Sit down on the leg extension machine and line up your knees with the machine’s pivot point. On some machines, this requires adjusting the seat back. The pivot point is usually evident (or can be found on the machine’s instruction card) and is usually at the edge of the seat. If your knees are too far forward, there will be a lot of strain on them at the start of the exercise. Place your feet behind the footpad and adjust it so the pad rests just above your feet on your shins (see start). (Some machines adjust themselves, so you may not have to do this.) If you can adjust how far under the seat the leg pad is, move it so that you start with your knees bent at about a 90-degree angle. Too tight an angle at the start can cause some knee pain, especially if you have had a knee injury.
Holding onto the handles or sides of the seat, straighten out your legs as far as possible. The goal is to get your legs completely extended (see midpoint). Slowly lower your legs back down to a point just before the weight stack comes to a rest, then repeat until your set is complete.
CAUTION: If your knees hurt at all during this exercise, skip it and use another exercise.
Cable Hip Extension
Muscle Focus: gluteus maximus, hamstrings
The cable hip extension allows you to work through the same range of motion that the hip uses during swimming. You can alter the range of motion you use here to fit you best.
Attach the ankle strap of a low-pulley machine to one leg. Stand facing the machine and hold on to it with both hands. Step back until your arms are straight and there is just a little pull on the cable. Put all your weight on your support leg and keep your body as upright as possible (see start).
Keeping your leg straight, push it back as far as you can (see midpoint). This is not a large motion, so focus on squeezing your glutes. You may be tempted to lean your body forward to get more range of motion, but this actually decreases the effectiveness of the exercise. Slowly return to the start position, then repeat until your reps are complete. Switch legs and do the same number of reps on the opposite side to complete your set.
Cable Lateral Cross
Muscle Focus: adductors
The adductor muscles used during the cable lateral cross are responsible for helping the gluteus medius stabilize the hip and the gluteus maximus. Performing this exercise will also help with your hip extension force by keeping the leg moving in the correct direction.
Attach the ankle strap of a low-pulley machine to one leg. Stand so that the leg you are going to work is closest to the machine. Place both hands on your hips and step away from the machine until your working leg is being pulled toward it (see start). Put all your weight on the other leg. If you feel off balance, hold on to the machine with one hand.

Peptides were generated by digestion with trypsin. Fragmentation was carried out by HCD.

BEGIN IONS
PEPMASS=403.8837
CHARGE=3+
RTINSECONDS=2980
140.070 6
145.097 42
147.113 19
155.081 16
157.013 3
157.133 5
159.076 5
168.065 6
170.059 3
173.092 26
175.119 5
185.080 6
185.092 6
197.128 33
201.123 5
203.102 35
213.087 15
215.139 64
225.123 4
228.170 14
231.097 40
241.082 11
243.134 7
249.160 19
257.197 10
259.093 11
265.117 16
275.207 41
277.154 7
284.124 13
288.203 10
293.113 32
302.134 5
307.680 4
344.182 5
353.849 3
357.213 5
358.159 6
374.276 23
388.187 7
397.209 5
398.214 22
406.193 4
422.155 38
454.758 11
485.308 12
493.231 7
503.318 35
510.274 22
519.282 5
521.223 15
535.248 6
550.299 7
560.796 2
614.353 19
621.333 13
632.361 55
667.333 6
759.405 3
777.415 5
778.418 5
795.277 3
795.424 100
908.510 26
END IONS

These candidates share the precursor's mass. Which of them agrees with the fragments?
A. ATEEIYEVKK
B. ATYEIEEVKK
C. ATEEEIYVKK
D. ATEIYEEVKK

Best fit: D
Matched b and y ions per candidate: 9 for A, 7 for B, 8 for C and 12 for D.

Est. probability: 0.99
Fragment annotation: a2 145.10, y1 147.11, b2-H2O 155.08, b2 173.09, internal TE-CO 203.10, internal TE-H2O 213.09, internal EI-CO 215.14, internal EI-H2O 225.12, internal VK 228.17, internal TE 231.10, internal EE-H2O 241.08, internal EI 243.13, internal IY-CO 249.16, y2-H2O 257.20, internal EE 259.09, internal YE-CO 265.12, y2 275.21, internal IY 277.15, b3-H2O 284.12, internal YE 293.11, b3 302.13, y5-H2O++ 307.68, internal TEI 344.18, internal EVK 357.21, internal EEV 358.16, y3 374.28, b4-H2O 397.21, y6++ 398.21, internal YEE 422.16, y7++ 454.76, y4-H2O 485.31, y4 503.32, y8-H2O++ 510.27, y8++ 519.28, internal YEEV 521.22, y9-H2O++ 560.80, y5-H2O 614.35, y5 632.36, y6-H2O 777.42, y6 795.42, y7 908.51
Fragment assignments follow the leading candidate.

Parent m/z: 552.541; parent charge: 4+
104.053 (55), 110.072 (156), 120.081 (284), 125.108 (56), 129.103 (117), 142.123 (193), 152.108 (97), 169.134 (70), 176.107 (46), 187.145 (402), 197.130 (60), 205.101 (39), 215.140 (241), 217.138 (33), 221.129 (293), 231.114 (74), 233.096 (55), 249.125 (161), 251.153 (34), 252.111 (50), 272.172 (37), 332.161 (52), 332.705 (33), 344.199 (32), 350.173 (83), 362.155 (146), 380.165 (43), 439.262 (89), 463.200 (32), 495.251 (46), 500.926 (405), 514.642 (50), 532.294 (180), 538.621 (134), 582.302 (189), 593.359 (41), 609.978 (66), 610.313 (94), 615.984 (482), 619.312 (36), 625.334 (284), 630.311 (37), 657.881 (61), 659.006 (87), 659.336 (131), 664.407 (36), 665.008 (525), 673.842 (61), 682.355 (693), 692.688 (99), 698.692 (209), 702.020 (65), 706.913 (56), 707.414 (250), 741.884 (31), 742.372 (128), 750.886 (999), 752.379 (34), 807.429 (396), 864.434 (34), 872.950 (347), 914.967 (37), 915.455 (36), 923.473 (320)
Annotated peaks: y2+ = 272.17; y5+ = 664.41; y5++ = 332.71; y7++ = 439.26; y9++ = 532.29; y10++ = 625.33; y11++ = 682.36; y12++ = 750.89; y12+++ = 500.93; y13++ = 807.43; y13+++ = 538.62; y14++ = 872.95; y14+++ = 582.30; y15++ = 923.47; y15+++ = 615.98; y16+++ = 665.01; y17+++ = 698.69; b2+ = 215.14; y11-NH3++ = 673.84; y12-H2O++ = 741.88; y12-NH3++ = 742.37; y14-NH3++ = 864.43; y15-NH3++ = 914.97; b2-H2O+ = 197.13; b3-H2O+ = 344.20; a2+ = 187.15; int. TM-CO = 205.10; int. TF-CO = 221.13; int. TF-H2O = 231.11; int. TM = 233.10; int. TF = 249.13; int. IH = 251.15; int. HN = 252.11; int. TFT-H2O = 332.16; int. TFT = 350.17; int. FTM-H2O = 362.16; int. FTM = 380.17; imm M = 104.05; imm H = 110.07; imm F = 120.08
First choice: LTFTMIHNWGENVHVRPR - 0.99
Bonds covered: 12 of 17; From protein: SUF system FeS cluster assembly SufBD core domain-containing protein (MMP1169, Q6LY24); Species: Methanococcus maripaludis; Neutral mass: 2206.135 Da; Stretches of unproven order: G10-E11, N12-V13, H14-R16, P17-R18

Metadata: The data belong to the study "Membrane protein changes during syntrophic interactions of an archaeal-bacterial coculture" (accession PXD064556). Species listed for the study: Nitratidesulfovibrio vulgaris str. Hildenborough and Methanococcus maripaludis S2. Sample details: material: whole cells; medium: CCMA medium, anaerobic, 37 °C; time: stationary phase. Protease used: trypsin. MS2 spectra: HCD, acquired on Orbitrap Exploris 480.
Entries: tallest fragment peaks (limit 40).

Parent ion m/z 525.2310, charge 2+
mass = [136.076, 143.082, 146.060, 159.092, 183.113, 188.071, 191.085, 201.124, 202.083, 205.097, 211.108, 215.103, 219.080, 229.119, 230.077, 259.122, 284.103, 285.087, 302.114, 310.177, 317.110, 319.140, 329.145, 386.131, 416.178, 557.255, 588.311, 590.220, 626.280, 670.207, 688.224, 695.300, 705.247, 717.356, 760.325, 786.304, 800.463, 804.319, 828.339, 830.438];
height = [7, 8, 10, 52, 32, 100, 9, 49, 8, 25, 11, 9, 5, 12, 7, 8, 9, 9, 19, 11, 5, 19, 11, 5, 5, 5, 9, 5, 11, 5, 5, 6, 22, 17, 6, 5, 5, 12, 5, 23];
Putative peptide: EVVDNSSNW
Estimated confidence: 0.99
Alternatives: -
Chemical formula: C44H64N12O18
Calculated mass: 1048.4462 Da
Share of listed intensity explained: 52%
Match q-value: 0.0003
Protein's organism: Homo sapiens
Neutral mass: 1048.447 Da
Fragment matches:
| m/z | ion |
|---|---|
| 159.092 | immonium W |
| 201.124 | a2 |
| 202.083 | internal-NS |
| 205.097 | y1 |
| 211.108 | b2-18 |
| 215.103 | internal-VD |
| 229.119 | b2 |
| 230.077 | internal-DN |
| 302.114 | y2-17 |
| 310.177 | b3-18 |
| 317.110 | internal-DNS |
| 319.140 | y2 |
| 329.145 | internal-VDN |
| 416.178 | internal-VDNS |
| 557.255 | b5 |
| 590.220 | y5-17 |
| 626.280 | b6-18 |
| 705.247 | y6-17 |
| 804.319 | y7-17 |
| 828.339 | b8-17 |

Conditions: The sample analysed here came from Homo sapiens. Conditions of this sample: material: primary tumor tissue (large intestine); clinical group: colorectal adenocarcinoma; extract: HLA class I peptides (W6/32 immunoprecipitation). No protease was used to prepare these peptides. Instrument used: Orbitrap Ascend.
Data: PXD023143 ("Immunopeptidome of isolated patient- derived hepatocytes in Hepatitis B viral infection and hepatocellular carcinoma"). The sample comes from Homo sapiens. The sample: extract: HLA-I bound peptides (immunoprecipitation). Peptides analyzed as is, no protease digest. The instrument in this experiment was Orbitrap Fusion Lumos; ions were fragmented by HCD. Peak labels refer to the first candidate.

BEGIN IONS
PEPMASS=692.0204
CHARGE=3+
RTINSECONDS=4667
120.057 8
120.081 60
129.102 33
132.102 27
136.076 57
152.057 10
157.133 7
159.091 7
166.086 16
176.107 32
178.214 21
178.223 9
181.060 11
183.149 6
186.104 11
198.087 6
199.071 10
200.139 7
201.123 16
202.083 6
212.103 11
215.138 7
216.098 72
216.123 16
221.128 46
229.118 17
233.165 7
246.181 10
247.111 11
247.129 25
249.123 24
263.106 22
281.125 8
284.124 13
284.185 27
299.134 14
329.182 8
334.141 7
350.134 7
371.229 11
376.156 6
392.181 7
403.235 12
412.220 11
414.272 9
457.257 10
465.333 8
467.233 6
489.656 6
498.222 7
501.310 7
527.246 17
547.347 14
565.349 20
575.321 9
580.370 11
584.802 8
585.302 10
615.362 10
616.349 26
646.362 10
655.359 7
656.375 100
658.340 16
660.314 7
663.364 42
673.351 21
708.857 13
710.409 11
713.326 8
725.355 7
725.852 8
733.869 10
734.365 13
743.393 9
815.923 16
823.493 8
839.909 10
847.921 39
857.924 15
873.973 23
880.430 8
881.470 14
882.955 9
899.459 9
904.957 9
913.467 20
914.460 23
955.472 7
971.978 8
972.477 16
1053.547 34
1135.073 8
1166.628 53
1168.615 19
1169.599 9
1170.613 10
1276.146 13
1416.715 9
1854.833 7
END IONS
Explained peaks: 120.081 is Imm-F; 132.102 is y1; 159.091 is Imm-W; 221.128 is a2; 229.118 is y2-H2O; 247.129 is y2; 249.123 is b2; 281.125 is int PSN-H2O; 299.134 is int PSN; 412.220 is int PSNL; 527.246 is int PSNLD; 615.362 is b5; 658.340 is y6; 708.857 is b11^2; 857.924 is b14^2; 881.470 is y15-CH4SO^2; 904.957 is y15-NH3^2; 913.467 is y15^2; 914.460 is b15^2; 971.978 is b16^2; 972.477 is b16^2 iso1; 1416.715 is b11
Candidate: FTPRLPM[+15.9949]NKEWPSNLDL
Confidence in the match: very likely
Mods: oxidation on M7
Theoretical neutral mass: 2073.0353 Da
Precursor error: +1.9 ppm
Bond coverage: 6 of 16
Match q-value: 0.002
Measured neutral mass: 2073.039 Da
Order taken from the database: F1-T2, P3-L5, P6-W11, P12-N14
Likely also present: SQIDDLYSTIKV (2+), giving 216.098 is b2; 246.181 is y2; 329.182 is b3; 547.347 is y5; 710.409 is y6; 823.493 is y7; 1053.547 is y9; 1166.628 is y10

Pull your extended leg back toward your support leg and then across in front of you as far as possible (see midpoint). As you move, make sure that the only part of you that is moving is your leg. Don’t let your shoulders or hips turn toward the machine in an effort to move your leg farther. Slowly return back to the start position, then repeat until your reps are complete. Switch legs and complete the same number of reps on the opposite side to complete your set.
Lying Leg Curl
Muscle Focus: hamstrings
The lying leg curl mimics the position of swimming better than other leg curl exercises. Though you are not bending your knees that much during swimming, the hamstring muscles cross both the knee and hip joint, so they aid in moving your leg at the hip during the recovery phase of your kick.
Find the pivot point of the lying leg curl machine. Usually it is right at the edge of the padding. Stand at the end of the bench with your knees right against the padding and lie facedown. Your kneecaps should hang off the end of the bench and line up with the machine’s pivot point. Lie all the way down and hold on to the handles. (Some machines have pads for your elbows to rest on; others have a flat bench to rest your chest and head on. Either is fine.) Your feet should be underneath the leg pad (see start). Some machines adjust this automatically, but if yours does not, adjust the pad so it is in contact with the backs of your legs, just below your calves (on your Achilles tendon), and is not pushing on your foot.
Bend your knees, pulling the foot pad up as far as you can (see midpoint). The goal is to get the pad all the way to your buttocks. The farther you can curl your legs, the more you benefit from this exercise. Try to keep your hips flat on the pad during the motion. If they start to rise, hold them down by tightening your glutes. Slowly lower the weight back down, then repeat until your set is complete.
Seated Calf Raise
Muscle Focus: calves
The seated calf raise mainly works the smaller calf muscle, the soleus. This muscle is a very strong endurance-oriented muscle that keeps your feet pointed while swimming. Sit down on the machine and place your feet on the footplate so that just the balls of your feet are on the plate and your heels are hanging off the back. Slide your knees under the pads and adjust them so they are snug against your knees but not pushing down hard (see start). You can hold on to the hand grips, but make sure not to pull the knee pad up with your hands during the exercise—that job must be done by your calves.